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Madonna Enters Eyewear With Dolce & Gabbana

Madonna has teamed up with Dolce & Gabbana to codesign six pairs of sunglasses bearing the logo MDG.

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Madonna in a ads for Dolce & Gabbana’s new eyewear line MDG.

Madonna in a ads for Dolce & Gabbana’s new eyewear line MDG.

Courtesy Photo

Sunglasses from Dolce & Gabbana’s new line MDG.

Sunglasses from Dolce & Gabbana’s new line MDG.

Courtesy Photo

Sunglasses from Dolce & Gabbana’s new line MDG.

Sunglasses from Dolce & Gabbana’s new line MDG.

Courtesy Photo

MILAN — From friend to ad campaign star to co-designer — that’s how the relationship between Madonna and Domenico Dolce and Stefano Gabbana has evolved.

Fresh from inking a deal with Iconix Brand Group Inc. for multiple fashion-related projects, Madonna has teamed up with Dolce & Gabbana to codesign six pairs of sunglasses bearing the logo MDG. The collection will go on sale in May. The news confirms a report in WWD Thursday.

The idea of an eyewear project was developed last fall and comes on the tail of Dolce & Gabbana’s spring ad campaign featuring Madonna clad in black lace, corsets and skimpy floral dresses from the Sicilian-themed spring collection.

“We’re so excited. This further strengthens our relationship with Madonna, and it was a very constructive experience for us,” mused Gabbana in an exclusive interview. “[Madonna] is very exacting and a professional who seeks perfection in everything she does, and this was no exception.”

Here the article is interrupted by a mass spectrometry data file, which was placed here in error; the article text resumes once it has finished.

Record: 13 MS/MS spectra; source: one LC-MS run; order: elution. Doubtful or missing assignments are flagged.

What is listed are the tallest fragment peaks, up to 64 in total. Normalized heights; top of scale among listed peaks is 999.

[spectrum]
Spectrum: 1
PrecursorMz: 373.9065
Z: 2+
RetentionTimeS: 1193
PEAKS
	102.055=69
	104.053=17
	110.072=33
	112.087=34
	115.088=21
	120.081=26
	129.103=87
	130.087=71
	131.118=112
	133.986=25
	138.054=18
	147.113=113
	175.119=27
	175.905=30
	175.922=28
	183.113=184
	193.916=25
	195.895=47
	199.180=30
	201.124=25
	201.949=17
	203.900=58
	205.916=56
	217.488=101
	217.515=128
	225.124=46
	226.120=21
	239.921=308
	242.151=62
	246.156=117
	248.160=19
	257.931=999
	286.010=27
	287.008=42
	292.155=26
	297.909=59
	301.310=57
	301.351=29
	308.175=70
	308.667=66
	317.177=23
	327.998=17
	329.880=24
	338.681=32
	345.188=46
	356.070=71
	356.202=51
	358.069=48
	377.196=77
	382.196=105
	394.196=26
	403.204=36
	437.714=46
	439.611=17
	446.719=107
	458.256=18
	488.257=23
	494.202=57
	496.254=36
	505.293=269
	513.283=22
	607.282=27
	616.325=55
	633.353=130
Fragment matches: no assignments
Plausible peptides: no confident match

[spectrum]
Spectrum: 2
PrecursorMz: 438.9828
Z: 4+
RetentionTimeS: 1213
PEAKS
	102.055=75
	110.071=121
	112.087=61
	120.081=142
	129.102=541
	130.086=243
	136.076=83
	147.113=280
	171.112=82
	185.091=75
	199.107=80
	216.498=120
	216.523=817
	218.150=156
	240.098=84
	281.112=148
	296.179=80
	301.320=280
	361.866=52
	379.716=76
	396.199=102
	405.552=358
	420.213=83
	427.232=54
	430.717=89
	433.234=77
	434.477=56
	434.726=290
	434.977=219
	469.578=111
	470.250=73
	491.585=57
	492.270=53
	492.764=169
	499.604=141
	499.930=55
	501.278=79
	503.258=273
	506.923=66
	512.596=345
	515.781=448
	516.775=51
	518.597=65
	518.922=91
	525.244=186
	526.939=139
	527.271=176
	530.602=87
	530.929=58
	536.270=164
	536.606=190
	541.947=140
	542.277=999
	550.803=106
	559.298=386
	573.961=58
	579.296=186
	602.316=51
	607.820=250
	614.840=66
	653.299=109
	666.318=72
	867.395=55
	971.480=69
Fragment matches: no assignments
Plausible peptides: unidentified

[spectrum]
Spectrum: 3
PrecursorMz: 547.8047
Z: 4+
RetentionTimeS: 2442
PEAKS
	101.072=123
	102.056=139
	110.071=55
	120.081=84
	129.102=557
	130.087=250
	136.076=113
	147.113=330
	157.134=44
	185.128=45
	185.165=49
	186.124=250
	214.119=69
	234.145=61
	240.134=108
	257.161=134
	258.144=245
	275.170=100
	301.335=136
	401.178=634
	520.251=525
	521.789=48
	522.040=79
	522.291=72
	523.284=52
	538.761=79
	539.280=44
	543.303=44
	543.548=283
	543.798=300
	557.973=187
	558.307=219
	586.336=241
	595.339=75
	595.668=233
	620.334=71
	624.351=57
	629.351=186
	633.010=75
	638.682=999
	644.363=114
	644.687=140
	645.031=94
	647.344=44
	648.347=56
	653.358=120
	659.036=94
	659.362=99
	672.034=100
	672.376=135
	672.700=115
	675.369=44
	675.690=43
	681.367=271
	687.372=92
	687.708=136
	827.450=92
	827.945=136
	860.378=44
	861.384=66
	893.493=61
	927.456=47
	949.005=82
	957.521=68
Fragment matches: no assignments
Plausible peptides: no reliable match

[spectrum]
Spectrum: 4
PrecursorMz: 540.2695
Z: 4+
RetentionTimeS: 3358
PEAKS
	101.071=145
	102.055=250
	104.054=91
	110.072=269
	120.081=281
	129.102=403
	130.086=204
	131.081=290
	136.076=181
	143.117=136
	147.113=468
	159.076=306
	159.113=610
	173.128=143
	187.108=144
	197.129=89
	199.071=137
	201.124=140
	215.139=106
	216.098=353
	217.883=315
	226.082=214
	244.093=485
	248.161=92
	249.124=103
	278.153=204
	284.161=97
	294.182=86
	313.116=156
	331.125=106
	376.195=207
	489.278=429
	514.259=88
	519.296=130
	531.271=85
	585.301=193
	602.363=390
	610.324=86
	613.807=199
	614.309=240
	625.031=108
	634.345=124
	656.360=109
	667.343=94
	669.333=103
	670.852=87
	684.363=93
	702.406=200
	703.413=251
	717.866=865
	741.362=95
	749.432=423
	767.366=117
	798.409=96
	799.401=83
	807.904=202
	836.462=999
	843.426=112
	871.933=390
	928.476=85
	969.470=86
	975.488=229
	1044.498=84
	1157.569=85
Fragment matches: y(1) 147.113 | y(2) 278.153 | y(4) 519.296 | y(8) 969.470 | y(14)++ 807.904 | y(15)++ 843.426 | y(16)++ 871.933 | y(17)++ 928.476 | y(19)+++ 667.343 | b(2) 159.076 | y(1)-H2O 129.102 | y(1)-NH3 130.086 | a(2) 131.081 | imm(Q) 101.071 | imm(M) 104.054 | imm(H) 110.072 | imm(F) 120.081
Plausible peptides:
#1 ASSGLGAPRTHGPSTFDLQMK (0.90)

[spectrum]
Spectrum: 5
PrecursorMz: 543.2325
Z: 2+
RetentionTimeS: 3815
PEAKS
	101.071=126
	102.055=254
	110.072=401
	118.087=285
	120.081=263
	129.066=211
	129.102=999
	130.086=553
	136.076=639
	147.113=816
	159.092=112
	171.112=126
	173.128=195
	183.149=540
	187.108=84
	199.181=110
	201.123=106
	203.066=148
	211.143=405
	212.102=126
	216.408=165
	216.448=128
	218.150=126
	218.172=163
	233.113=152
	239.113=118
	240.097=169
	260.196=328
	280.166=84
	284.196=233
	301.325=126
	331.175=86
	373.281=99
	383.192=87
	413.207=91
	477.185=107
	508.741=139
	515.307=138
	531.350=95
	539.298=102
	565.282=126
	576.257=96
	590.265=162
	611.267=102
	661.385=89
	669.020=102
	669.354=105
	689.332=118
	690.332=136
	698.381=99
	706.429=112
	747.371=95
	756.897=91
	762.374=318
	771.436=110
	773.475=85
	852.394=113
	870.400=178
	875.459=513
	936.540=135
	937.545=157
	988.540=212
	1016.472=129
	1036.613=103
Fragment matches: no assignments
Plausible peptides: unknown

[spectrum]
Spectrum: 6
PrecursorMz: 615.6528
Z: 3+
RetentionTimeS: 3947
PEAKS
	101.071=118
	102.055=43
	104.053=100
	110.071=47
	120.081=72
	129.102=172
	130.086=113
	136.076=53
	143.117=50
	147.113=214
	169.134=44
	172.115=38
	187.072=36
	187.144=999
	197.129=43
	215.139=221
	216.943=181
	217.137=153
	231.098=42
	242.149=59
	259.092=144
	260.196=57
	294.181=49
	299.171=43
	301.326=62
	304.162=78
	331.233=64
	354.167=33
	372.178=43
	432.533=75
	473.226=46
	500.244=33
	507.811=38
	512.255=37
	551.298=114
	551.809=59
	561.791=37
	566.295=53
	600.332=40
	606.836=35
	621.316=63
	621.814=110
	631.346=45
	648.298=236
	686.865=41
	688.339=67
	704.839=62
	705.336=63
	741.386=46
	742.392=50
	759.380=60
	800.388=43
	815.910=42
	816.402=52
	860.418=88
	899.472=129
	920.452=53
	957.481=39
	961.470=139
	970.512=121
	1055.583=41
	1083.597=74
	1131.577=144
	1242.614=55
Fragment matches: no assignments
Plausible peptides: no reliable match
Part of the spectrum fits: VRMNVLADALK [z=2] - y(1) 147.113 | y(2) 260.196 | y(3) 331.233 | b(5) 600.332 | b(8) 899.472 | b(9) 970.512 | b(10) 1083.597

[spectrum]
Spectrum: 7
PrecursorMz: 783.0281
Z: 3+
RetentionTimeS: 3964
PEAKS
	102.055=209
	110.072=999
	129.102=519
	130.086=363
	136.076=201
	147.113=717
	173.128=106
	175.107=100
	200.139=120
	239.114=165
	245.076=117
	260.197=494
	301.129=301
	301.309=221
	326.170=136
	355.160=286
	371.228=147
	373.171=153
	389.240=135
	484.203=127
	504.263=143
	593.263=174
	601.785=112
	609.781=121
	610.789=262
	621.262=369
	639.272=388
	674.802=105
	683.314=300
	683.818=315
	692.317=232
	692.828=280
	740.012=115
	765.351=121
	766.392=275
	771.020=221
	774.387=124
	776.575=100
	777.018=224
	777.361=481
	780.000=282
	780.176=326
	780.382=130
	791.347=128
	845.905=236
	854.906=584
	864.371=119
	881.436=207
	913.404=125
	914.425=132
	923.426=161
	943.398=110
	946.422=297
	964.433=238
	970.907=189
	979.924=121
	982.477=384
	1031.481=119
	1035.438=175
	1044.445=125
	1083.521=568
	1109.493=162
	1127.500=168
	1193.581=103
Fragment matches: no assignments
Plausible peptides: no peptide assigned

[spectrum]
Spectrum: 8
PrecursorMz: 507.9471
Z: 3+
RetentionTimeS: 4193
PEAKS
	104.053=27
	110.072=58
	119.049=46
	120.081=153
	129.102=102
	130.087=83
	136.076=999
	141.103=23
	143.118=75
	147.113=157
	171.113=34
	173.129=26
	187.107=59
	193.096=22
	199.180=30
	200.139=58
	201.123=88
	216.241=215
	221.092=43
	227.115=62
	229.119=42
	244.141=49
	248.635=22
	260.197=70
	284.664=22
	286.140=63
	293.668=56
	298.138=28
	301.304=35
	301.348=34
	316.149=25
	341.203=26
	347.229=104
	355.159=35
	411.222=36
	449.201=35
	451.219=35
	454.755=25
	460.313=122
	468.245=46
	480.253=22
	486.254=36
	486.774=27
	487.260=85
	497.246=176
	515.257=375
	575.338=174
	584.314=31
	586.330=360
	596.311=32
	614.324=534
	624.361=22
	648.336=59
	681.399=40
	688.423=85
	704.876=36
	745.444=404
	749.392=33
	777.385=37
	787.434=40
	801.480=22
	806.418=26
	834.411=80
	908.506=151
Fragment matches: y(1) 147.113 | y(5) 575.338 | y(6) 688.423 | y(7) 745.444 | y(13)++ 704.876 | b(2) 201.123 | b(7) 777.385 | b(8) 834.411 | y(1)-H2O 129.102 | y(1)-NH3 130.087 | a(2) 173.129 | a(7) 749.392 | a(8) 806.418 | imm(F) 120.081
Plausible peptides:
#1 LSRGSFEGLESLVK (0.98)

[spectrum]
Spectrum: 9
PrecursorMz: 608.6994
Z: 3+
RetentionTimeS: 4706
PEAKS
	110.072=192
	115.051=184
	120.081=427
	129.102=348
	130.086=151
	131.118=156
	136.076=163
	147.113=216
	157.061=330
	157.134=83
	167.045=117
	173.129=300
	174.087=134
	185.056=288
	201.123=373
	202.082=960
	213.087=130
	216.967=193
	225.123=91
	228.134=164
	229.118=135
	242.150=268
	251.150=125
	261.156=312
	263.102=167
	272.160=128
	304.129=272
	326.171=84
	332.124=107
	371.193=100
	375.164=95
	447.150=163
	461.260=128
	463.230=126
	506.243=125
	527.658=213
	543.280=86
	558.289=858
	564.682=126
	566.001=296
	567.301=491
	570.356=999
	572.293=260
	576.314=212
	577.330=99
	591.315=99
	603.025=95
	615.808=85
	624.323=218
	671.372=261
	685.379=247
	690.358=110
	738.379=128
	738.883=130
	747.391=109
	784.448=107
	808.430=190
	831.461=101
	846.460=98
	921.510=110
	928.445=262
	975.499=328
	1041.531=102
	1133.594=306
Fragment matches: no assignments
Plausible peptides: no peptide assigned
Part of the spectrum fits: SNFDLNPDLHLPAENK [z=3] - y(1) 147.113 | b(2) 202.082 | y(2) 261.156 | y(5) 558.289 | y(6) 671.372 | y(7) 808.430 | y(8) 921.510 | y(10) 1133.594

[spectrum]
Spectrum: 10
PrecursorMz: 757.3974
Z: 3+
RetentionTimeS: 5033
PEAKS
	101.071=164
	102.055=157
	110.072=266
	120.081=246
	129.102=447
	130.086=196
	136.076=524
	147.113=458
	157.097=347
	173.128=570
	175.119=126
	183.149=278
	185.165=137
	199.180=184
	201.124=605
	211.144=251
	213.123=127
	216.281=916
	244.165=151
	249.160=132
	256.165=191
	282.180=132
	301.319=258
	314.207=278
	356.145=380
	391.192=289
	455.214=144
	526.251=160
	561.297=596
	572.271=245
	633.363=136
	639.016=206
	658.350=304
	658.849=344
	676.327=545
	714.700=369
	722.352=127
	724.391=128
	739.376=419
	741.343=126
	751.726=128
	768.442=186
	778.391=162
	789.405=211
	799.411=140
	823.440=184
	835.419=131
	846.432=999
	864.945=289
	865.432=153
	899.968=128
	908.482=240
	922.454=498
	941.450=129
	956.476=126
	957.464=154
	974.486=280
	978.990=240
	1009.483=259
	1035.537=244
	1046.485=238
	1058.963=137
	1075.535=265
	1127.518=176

Dolce noted the superstar had been wanting to get involved in some design project for a while. “So we thought, ‘Why not do something together and unite two very strong and high-profile names?’” he said.

This is the first co-branded project Dolce and Gabbana have done in their long career. The duo sketched more than 50 styles of sunglasses, which were promptly shipped to Madonna, who then edited, tweaked and changed the designs to her liking.

The result is a broad selection, spanning from retro-esque black plastic shades to gold-and-silver metal frames or more sinuous goggles that frame the face.

The logo is laser etched on the arm and the letter M stands out, thanks to applications of microstars in relief. Besides black and wheat, the color options include cherry red, violet, gray and honey.

Luxottica, Dolce & Gabbana’s eyewear licensee, will produce and distribute the frames. The collection will retail for 180 euros, or $248 at current exchange, to 210 euros, or $289. The collection will be carried in all Dolce & Gabbana stores worldwide, plus the Sunglass Hut chain owned by Luxottica and select opticians.

Madonna also masterminded the ad campaign for the eyewear and once again teamed up with her favorite photographer, Steven Klein, who also shot the designers’ spring ad campaign.

The color images are the result of stills taken from a video shot by Klein in a New York studio. To help create the idea of motion, the clips, which in large part zoom in on Madonna’s face to enhance the frames, are mounted in horizontal strips.

The images take their cue from the sensuality of “film noirs,” and Gabbana noted how Madonna plays herself in the video, flirting seductively in diva-like poses with model Tyson Ballou. “She’s the way people see her — a real star, admired, desired and spied,” he explained.

The campaign breaks in May magazines and will also be on billboards in major cities such as New York, London, Paris and Milan.

The sunglasses collection will be the first product to go on sale under Madonna’s new joint venture with Iconix, called MG Icon LLC. The venture aims to develop a slew of fashion-related projects worldwide, including a juniors’ line called Material World that will be introduced exclusively at 200 Macy’s stores in August. The venture is 50 percent owned by Iconix with the remainder held by Madonna and Guy Oseary, her longtime manager.

MG Icon hopes to develop more brands, perhaps acquire additional labels and explore opportunities within the portfolio of 21 brands that Iconix and its other joint ventures own, Neil Cole, chairman and chief executive officer of Iconix, told WWD last week.

 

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